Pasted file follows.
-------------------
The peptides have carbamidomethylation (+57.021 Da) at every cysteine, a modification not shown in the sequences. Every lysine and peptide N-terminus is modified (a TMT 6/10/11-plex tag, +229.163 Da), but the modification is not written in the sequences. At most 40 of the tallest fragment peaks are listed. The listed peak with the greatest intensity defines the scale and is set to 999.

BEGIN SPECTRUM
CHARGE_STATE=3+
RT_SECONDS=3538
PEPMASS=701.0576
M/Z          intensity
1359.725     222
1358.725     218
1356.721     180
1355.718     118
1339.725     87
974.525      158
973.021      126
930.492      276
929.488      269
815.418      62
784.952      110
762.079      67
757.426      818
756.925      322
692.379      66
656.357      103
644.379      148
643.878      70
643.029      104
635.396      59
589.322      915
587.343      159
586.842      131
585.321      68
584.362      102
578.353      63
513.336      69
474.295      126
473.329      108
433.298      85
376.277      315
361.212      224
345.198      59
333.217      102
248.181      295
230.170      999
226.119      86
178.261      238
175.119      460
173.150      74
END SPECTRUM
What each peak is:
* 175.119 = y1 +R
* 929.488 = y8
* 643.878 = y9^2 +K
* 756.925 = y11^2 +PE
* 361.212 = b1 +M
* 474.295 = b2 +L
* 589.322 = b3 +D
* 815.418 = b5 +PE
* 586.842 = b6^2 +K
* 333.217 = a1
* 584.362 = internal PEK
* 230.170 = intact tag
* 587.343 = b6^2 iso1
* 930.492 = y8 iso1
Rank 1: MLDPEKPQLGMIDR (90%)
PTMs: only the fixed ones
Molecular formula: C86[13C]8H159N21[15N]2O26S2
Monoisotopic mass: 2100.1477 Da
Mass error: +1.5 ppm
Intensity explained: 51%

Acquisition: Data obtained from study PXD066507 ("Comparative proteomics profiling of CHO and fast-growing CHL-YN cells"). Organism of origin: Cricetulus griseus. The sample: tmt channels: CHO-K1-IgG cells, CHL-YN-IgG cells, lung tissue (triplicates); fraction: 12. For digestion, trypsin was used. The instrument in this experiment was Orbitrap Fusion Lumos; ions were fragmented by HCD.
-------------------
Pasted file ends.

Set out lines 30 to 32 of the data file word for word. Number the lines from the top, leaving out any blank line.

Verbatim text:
585.321      68
584.362      102
578.353      63